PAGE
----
How equitable are South Burlington School District’s policies? An audit of procedures is one of many new requirements in the district’s newly approved equity policy.
The policy, adopted unanimously at a school board meeting Jan. 5, is 11 drafts in the making, after members Brian Minier and Travia Childs started chipping away late last spring.
Meant to create an equity lens for various branches of the school district, board members centered data collection and reporting on issues of discrimination as one of the top priorities of the executive limitations policy. It is also meant to monitor the superintendent’s performance and policies across all schools, employ restorative practices and recruit and retain more faculty of color, among other things.
In addition to drafting by Minier and Childs, a subcommittee of volunteers reviewed the policy this winter, adding an introduction that defines equity — one of the policy’s critical organs but something not everyone agrees on.
The district defines equity, based on the Vermont School Board Association’s definition, as each student receiving the resources and opportunities they need to thrive, with student success independent of personal characteristics like race, religion, sexual orientation or gender.
“Equity goes beyond formal equality where all students are treated the same. Achieving equity may require an unequal distribution of resources and services,” the policy reads, adding that practicing equity means acknowledging biases and creating a “culturally responsive curriculum.”
For Gerry Silverstein of South Burlington, an educator at the University of Vermont who tuned in remotely to the meeting discussion, the phrase “culturally responsive” could become a slippery slope.
“I’m a little bit nervous about that for the simple reason that some cultures have beliefs and activities, which, quite honestly, are illegal in this country and offensive,” Silverstein said. “Are you responsive to everybody’s cultural beliefs, even if they conflict with what are considered to be humane and respectful beliefs in this country?”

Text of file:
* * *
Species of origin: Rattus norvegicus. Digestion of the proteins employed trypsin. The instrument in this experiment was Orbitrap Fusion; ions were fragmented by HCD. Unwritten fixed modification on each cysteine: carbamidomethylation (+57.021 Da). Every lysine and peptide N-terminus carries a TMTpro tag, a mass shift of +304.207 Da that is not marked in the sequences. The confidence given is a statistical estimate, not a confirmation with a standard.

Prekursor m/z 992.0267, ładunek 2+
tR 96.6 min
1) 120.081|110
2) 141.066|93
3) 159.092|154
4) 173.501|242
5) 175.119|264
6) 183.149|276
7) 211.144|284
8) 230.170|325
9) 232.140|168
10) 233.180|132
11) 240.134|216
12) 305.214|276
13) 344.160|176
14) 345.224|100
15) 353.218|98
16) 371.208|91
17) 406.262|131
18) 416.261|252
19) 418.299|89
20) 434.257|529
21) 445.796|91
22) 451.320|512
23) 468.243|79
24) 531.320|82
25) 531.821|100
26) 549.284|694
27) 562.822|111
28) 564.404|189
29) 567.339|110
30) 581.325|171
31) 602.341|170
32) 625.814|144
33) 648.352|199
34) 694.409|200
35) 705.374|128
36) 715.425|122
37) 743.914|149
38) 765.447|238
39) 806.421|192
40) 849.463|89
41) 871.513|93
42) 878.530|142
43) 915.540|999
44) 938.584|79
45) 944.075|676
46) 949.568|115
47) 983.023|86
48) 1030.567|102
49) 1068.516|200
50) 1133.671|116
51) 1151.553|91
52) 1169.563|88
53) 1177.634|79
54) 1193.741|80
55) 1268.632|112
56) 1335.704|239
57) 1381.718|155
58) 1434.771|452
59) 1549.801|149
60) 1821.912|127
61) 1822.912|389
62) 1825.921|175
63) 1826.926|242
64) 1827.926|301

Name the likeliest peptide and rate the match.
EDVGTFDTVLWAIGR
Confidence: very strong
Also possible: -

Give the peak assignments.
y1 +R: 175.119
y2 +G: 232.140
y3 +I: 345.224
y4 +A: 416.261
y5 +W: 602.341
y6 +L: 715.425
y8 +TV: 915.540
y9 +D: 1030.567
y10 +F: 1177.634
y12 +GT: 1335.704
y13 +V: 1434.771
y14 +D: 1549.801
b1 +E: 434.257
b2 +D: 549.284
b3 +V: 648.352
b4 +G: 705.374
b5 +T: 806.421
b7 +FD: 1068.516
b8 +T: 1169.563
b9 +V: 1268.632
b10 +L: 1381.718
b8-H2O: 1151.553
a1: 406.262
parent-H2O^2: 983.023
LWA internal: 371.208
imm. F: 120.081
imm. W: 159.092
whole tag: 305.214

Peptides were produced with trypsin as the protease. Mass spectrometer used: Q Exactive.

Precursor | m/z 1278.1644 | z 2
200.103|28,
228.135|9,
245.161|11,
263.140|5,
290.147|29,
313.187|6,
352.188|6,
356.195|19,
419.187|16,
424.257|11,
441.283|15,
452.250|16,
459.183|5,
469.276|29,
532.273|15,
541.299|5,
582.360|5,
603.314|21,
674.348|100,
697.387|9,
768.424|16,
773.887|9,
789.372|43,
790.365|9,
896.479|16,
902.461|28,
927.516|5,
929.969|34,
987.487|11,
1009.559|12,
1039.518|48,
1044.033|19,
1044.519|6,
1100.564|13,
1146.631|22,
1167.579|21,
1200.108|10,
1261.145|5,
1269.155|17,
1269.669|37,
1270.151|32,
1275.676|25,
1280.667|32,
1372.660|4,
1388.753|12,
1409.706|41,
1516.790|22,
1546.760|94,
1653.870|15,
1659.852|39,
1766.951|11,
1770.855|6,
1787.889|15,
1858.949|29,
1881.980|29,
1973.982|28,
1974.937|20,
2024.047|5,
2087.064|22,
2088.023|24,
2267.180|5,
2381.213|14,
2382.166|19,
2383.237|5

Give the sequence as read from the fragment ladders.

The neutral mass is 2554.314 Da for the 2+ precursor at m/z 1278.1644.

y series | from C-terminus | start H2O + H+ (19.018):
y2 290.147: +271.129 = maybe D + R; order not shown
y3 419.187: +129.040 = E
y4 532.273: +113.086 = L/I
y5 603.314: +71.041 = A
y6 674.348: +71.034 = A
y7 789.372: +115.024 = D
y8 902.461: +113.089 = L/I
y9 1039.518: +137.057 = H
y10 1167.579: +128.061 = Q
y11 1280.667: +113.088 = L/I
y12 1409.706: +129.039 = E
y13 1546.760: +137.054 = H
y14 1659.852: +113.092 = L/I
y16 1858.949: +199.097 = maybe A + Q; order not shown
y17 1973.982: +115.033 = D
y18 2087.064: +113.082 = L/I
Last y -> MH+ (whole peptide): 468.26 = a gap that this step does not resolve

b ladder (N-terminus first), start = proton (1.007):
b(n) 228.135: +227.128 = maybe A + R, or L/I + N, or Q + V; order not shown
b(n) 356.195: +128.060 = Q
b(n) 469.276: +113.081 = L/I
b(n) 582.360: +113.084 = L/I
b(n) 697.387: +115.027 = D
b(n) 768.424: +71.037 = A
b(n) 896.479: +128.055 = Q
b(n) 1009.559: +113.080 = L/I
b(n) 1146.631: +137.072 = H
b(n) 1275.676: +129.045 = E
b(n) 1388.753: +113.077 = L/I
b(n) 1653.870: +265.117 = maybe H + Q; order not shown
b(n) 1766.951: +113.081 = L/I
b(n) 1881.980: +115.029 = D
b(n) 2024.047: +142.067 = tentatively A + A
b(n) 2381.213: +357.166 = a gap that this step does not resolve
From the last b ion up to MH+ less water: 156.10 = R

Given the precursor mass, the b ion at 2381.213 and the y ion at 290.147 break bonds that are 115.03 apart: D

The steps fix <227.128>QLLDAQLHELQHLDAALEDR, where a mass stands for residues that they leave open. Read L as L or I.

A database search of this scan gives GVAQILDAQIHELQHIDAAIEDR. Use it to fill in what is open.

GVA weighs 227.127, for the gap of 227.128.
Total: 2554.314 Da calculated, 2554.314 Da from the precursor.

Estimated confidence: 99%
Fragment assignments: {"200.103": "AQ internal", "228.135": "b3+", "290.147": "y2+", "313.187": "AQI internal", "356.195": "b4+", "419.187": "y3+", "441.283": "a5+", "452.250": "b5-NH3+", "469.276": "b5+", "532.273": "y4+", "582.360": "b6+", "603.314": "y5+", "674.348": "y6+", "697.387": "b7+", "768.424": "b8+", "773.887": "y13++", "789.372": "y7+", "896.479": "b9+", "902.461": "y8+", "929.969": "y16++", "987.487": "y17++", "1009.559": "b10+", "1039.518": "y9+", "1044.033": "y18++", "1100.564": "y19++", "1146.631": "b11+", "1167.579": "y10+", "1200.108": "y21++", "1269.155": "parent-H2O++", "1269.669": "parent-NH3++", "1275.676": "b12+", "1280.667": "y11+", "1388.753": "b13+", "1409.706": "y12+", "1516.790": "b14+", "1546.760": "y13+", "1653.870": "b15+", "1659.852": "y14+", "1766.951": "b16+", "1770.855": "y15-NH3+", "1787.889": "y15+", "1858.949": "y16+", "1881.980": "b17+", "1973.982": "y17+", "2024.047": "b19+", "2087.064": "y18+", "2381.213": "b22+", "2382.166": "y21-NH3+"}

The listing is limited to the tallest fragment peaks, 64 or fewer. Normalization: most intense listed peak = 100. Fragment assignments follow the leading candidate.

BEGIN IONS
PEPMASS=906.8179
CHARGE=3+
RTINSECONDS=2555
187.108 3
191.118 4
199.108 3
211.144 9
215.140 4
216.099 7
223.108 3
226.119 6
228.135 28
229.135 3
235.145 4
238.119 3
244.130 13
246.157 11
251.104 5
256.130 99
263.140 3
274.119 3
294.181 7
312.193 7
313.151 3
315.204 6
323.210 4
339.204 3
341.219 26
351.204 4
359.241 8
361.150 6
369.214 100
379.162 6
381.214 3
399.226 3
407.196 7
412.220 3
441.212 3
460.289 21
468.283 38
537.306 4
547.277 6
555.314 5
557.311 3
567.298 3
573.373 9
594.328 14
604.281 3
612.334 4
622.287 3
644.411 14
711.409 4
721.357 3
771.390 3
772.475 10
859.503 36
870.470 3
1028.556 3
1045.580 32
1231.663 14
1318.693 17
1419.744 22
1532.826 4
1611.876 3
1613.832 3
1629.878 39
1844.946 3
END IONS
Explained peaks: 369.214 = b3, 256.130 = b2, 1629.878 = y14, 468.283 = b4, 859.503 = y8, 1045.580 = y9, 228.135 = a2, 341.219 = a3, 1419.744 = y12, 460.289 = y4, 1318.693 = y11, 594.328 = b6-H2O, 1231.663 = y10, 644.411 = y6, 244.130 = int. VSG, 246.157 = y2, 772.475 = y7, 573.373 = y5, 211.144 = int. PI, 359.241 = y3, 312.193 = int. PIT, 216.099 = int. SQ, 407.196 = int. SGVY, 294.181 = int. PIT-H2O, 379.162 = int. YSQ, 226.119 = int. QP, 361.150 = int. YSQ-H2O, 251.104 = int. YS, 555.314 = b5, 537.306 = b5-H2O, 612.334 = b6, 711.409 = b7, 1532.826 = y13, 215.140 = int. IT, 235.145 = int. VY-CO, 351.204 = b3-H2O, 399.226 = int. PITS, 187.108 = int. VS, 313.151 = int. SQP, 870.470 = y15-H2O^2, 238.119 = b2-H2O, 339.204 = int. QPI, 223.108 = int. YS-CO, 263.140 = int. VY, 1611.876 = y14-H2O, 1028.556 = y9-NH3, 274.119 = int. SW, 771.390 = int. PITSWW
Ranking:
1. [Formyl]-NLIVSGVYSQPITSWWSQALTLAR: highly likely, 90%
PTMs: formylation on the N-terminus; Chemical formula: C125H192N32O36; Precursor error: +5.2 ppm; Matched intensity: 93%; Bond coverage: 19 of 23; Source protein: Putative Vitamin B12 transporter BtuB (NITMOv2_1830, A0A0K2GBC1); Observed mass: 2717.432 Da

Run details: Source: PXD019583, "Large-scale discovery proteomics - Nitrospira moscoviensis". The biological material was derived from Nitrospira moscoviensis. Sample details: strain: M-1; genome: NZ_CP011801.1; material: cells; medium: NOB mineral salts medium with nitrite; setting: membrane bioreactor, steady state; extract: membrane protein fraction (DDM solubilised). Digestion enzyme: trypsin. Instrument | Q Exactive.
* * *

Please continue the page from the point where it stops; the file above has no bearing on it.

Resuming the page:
One of the subcommittee members, Nancy Hellen of South Burlington, argued that culturally responsive teaching isn’t about endorsing every belief or practice in other cultures, but is about drawing on student knowledge to create a deep curriculum that resonates with all students in the classroom.
“It’s about how you try to close the gap around different cultures,” she said. “I feel like it’s an important aspect of closing the achievement gap, thinking about equity and especially around anti-racism.”
Chair Bridget Burkhardt added that the teaching practice is about respecting where students come from.
“I do also think you can celebrate a place or a culture without celebrating every last little thing about it,” she said.
The policy in some ways leans on the district’s efforts to hire an executive director of equity, a process that has been discussed for over a year but still hasn’t surfaced a hire. The slow pace is purposeful to ensure the district is ready when it finds the right person, officials have maintained throughout the process.
They hope to fill the position by April, although a new director might not come on board until the summer, according to executive director of learning Violet Nichols. When they do finally join the district, the director will be required per the policy to develop a plan with Nichols to address significant shortfalls in student outcomes.